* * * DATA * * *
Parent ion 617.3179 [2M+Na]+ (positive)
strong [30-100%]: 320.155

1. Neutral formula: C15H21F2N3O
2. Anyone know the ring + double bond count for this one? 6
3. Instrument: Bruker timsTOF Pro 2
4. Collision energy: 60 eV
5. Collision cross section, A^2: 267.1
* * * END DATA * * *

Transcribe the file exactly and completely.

Parent ion 617.3179 [2M+Na]+ (positive)
strong [30-100%]: 320.155

1. Neutral formula: C15H21F2N3O
2. Anyone know the ring + double bond count for this one? 6
3. Instrument: Bruker timsTOF Pro 2
4. Collision energy: 60 eV
5. Collision cross section, A^2: 267.1